But do people want this change? Extensive user research appears to indicate so. According to Bauer, patients’ basic expectations are for the NHS to provide such services. The digitisation of many different markets over the past decade, such as online banking, online shopping, and self-service scanners, have had a tremendous impact on people’s daily lives and experience online and in public; people therefore expect similar services from the healthcare system. Consensus indicted that people wanted to avoid time on the phone, reduce the amount of paper waste, time, and hassle. Users also wanted services that encouraged preventative actions such as tools or applications to help keep check on symptoms or cholesterol for example. Furthermore, patients responded positively to the actions of a more efficient way to update personal information online, and just generally having access to all medical records and being able to control and be responsible for that. Overall there was an agreement that the current experience using the NHS website could be better and there was an overwhelmingly positive response to the changes which will eventually be implemented.

The main concerns about the upcoming changes focus on the safety and security of patient information, who can access it, and how to make sure everyone who is not currently using online resources takes part. The initial changes are likely to take some time however the end of March will see the first step towards creating a digital NHS in the form of NHS tools, which has been shown to be technically safe and secure. The next stages will be working alongside technical experts and partners who the NHS trust to implement better changes to the current digital NHS including discussions with Apple Inc. (California, USA) to increase user experience and ensure that patients get access to safe and trusted health websites.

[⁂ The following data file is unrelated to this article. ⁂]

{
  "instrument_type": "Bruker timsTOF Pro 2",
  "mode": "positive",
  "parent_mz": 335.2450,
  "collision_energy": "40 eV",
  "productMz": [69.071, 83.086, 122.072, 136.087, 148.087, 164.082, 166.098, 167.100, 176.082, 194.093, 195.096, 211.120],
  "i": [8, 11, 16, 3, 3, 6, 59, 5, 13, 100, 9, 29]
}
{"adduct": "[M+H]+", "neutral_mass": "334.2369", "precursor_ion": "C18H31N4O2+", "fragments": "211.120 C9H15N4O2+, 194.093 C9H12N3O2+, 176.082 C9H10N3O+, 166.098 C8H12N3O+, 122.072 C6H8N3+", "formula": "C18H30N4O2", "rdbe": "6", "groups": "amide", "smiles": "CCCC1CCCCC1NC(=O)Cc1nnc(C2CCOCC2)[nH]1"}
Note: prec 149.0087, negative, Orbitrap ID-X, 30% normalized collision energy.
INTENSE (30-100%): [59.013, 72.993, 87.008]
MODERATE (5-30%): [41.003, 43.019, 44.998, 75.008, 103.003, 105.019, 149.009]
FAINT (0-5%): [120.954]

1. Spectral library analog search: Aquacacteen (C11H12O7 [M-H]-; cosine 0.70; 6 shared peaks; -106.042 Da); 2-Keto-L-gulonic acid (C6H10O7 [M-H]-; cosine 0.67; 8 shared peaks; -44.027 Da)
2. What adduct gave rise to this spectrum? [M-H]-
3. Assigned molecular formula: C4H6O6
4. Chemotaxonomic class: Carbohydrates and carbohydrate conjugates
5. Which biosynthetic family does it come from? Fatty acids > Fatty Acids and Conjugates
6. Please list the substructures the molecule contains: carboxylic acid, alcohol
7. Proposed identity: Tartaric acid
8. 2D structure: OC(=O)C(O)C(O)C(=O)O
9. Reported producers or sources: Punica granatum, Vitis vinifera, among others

To those who may still be having doubts, Bauer presented the audience with the words of Robert Wachter: “To those who wonder whether the NHS can afford this ambitious effort to digitise in today’s environment, the answer is clear. The one thing the NHS cannot afford to do is to remain a largely non-digital system. It’s time to get on with it.”1


Further Reading
  1. Department of Health. Independent report: Making IT work: harnessing the power of health information technology to improve care in England. 2016. Available at: Last accessed: 24 March 2017.
  2. Bauer J. NHS England Blog: From private to public sector – Juliet Bauer. 2016. Available at: Last accessed: 24 March 2017.